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Google Offers Concessions to Fend Off U.S. Antitrust Lawsuit


As part of one offer, Google has proposed splitting parts of its business that auctions and places ads on websites and apps into a separate company under the Alphabet umbrella, some of the people said. That entity could potentially be valued at tens of billions of dollars, depending on what assets it contained.

It couldn’t be determined whether any offer short of asset sales would satisfy the U.S. Department of Justice, where antitrust officials have signaled a preference for deep structural changes to Google’s ad-tech business, rather than promises to change business practices, the people said.

The Justice Department has been conducting a long-running investigation into allegations that Google abuses its role as both a broker and auctioneer of digital advertisements to steer itself business at the expense of rivals. The department is preparing a lawsuit alleging Google’s ad-tech practices are anticompetitive, an action that could be filed as soon as this summer, the people said.

“We have been engaging constructively with regulators to address their concerns,” a Google spokesman said in a statement. “As we’ve said before, we have no plans to sell or exit this business.” He added: “Rigorous competition in ad technology has made online ads more relevant, reduced fees, and expanded options for publishers and advertisers.”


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A Justice Department spokeswoman declined to comment.

In the European Union, where Google faces another ad-tech investigation, Google has made an offer to settle a different allegation of anticompetitive conduct related to YouTube, some of the people familiar with the matter said.

As part of that offer, Google would allow competitors to broker the sale of ads directly on the video service, those people added. Currently, the only way to buy ads on YouTube, the world’s biggest video-sharing platform, is to use Google’s ad-buying tools.

A spokeswoman for the European Commission, the EU’s top antitrust enforcer, declined to comment on its investigation into Google’s ad tech business, which she said was ongoing. “As always, in our investigations, we cooperate with other authorities” including the Justice Department, she said. Reuters earlier reported Google’s offer related to YouTube in Europe.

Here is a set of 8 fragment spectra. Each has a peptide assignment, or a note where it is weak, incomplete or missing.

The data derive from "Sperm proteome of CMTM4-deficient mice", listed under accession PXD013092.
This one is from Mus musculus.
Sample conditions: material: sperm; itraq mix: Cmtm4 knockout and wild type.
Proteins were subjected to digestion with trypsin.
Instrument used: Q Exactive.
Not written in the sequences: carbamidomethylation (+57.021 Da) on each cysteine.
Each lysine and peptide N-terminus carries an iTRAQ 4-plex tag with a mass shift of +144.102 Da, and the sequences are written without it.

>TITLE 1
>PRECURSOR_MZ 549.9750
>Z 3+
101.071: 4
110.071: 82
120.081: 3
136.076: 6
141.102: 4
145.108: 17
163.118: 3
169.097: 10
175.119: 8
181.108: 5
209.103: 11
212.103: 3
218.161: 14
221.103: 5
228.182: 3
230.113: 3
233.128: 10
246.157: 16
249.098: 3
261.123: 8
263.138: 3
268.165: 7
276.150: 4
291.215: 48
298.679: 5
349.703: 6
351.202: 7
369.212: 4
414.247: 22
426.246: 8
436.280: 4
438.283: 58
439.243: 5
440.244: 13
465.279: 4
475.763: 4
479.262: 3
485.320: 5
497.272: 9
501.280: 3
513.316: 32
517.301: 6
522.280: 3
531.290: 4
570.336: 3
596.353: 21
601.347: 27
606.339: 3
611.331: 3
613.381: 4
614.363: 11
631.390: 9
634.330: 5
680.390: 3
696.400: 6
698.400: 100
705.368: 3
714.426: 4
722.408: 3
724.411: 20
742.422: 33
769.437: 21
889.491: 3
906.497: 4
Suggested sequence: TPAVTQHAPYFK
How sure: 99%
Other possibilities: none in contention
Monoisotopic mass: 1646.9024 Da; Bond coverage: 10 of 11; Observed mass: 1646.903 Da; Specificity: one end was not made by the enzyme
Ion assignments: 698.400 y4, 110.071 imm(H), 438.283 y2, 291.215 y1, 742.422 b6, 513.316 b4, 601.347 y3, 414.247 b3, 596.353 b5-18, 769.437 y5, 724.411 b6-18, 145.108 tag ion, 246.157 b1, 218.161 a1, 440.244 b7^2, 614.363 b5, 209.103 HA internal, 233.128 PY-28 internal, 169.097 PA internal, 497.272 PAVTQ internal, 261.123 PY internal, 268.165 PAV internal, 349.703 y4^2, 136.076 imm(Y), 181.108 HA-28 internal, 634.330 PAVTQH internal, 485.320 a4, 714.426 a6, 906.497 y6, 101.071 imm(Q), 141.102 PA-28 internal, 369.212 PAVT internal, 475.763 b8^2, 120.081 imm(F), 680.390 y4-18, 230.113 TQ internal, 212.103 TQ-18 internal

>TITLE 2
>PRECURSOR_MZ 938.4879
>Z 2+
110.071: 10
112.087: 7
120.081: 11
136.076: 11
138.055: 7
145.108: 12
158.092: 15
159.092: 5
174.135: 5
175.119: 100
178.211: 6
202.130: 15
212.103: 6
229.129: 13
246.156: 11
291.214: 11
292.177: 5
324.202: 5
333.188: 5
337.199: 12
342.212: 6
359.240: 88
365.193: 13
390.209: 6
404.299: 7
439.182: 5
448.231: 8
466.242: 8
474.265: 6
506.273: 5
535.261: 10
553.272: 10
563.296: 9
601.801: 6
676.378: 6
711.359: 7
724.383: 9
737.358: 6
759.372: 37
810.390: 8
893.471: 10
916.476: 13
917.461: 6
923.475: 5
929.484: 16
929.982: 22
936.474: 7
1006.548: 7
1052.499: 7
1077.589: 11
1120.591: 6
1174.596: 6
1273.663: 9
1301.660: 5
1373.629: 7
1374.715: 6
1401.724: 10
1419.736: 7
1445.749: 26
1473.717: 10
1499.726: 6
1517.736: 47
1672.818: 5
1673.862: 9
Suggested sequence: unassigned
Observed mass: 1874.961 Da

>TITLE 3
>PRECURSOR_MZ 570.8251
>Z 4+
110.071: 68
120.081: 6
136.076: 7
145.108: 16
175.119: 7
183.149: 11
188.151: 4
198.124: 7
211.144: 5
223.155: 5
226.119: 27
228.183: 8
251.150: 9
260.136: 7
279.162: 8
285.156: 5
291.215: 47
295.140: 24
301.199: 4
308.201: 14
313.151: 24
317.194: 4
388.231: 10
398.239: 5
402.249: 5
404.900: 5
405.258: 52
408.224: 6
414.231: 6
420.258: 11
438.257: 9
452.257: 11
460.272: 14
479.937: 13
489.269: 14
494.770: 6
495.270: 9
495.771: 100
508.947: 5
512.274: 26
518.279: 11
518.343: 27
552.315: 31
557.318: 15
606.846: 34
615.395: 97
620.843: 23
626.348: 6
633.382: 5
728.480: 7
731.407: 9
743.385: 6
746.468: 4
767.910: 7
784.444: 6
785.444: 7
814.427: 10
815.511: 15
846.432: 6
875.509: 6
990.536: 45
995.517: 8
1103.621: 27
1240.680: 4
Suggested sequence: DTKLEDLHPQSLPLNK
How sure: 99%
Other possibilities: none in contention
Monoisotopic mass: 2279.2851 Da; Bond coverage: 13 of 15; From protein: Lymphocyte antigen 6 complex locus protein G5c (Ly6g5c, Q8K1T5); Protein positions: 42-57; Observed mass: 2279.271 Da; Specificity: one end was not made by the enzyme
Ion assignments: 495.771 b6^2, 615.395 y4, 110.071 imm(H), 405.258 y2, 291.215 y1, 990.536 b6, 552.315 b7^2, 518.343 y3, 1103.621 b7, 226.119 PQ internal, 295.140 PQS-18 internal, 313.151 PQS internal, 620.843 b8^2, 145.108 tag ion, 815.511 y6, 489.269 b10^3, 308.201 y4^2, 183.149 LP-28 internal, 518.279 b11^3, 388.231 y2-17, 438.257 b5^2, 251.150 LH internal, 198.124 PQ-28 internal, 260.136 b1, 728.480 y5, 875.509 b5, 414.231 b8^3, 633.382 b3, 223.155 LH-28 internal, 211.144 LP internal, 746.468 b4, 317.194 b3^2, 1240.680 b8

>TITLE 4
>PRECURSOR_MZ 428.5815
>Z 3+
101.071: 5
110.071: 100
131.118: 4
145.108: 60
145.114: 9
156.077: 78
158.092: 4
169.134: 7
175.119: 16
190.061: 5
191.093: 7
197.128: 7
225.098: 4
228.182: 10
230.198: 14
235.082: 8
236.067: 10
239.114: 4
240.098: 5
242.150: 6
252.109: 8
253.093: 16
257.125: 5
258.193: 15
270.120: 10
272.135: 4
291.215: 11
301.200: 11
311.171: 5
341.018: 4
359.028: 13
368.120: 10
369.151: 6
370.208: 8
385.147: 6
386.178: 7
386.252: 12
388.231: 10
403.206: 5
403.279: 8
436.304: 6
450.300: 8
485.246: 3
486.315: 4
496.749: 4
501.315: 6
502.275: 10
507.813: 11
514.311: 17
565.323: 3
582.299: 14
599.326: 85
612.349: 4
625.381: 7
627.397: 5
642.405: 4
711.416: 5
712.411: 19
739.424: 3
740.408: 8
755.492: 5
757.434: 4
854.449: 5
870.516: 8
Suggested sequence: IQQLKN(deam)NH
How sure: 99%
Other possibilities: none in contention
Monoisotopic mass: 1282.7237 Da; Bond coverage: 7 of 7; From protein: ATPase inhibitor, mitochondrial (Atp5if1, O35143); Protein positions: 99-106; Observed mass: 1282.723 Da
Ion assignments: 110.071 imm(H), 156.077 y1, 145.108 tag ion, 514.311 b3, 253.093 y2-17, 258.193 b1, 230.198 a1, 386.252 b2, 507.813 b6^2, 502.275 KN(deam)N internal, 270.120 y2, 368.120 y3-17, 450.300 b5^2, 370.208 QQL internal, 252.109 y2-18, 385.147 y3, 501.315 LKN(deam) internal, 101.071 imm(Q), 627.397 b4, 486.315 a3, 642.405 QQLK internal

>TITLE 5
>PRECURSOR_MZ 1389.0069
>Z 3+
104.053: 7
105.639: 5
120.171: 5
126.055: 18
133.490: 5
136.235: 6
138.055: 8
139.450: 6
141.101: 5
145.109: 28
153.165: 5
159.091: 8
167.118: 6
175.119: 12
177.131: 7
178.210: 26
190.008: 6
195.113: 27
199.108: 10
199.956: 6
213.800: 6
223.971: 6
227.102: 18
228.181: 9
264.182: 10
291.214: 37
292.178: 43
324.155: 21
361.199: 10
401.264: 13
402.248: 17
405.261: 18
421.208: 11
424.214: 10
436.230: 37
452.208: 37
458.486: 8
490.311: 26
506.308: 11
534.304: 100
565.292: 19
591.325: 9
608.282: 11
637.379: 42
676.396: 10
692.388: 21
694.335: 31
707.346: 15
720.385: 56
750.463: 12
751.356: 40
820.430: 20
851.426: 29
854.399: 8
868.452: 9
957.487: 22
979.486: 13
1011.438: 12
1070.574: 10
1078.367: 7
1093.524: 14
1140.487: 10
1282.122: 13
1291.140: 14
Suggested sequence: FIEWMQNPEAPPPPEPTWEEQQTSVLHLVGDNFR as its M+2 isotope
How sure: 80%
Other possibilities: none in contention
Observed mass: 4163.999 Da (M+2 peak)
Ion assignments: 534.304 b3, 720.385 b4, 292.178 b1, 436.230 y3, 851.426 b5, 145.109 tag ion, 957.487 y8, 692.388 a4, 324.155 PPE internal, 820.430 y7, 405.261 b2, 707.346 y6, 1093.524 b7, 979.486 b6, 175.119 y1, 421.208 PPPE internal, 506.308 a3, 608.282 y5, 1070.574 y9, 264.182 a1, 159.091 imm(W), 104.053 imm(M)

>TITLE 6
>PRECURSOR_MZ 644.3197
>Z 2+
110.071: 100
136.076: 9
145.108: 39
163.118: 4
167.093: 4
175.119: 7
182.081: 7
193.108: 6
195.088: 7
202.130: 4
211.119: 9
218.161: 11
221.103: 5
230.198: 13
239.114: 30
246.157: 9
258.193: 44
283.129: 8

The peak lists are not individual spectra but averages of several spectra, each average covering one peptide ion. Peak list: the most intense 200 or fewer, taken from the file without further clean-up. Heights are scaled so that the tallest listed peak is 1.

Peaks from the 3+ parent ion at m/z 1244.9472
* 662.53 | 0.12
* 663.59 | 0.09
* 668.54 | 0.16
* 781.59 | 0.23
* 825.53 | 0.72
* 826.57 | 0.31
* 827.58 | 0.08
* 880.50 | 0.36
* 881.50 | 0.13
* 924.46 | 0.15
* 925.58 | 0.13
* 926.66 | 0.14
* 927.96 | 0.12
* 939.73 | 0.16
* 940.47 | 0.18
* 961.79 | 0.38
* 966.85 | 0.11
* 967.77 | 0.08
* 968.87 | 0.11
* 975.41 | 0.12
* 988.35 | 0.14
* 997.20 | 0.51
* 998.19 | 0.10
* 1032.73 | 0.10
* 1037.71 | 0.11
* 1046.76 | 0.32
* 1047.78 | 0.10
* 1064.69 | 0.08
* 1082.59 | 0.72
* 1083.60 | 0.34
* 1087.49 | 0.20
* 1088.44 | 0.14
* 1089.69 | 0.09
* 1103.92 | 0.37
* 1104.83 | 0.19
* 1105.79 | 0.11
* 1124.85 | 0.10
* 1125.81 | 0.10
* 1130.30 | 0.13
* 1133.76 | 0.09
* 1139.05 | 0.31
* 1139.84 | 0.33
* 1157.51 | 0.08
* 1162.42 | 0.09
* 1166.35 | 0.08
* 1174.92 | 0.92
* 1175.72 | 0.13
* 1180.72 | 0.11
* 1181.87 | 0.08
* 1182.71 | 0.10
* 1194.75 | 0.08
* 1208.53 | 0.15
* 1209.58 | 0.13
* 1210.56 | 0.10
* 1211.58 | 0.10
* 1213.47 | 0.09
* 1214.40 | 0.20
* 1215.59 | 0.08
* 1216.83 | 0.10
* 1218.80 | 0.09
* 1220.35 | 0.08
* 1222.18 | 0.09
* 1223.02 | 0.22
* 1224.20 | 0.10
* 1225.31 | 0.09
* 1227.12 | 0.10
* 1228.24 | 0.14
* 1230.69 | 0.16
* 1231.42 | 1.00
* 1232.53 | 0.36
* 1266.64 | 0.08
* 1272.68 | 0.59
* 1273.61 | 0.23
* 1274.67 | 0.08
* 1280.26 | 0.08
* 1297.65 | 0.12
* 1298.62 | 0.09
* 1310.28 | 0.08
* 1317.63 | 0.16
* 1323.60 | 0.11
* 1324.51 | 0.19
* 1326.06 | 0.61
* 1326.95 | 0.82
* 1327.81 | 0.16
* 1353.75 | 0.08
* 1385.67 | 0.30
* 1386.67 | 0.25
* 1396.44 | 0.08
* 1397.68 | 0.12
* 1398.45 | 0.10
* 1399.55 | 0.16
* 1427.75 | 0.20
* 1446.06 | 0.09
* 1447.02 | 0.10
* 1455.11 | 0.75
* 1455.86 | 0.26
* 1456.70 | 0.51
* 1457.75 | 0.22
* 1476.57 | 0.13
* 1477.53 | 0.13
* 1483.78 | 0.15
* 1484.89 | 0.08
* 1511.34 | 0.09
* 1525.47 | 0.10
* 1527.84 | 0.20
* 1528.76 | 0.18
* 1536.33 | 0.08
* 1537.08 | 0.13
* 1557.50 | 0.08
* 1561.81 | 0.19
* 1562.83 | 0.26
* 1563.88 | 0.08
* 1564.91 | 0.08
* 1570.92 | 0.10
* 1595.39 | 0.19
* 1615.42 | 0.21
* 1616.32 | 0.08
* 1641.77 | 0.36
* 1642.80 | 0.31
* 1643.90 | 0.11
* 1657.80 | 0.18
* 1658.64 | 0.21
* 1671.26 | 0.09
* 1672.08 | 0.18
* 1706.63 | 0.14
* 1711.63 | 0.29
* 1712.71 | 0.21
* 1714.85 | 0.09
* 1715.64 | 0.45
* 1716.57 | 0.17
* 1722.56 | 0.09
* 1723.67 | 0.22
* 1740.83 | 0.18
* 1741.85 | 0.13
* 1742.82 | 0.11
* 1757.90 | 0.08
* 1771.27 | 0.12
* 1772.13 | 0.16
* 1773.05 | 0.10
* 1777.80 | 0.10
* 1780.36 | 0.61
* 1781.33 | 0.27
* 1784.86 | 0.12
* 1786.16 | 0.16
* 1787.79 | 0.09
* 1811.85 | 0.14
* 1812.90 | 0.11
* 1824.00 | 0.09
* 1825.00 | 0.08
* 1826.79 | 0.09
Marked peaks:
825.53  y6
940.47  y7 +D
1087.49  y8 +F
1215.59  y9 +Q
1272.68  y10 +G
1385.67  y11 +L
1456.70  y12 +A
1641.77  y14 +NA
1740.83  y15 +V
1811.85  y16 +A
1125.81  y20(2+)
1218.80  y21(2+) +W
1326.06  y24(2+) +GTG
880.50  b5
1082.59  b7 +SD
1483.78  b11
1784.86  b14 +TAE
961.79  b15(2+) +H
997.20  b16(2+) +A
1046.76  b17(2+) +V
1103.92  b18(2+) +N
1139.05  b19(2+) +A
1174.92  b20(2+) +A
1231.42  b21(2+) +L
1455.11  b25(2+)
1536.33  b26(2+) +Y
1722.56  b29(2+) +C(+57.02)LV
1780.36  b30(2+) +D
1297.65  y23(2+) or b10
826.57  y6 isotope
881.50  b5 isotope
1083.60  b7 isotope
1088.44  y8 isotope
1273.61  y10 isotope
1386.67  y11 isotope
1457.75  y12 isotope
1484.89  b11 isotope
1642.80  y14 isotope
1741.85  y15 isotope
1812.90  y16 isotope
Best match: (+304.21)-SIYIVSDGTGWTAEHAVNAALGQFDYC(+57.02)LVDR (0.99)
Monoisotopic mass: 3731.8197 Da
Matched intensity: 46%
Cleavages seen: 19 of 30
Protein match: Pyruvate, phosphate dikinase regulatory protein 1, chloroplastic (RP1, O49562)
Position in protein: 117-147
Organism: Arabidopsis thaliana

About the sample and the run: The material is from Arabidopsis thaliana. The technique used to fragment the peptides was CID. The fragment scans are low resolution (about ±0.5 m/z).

Antitrust watchers have long awaited a second U.S. case against Google following the Justice Department’s lawsuit almost two years ago alleging the company used anticompetitive tactics to maintain its dominant position in online search. Google has denied the allegations, and the case is ongoing.

Google’s willingness to offer concessions to avoid a U.S. lawsuit is an evolution of the company’s strategy for handling growing legal and regulatory pressure.

In addition to probes by the Justice Department, the EU and U.K., Google is preparing for a trial in a lawsuit from U.S. states led by Texas that argues the company is running a monopoly that harmed ad-industry competitors and publishers. Google is awaiting a judge’s decision on a motion to dismiss the case and has said the suit is “full of inaccuracies and lacks legal merit.”

Meanwhile, U.S. senators have proposed a new antitrust bill that could force Google to divest parts of its ad-tech business. And the EU agreed this spring on two new major tech regulations, including one called the Digital Markets Act, that puts new fairness obligations on companies like Google.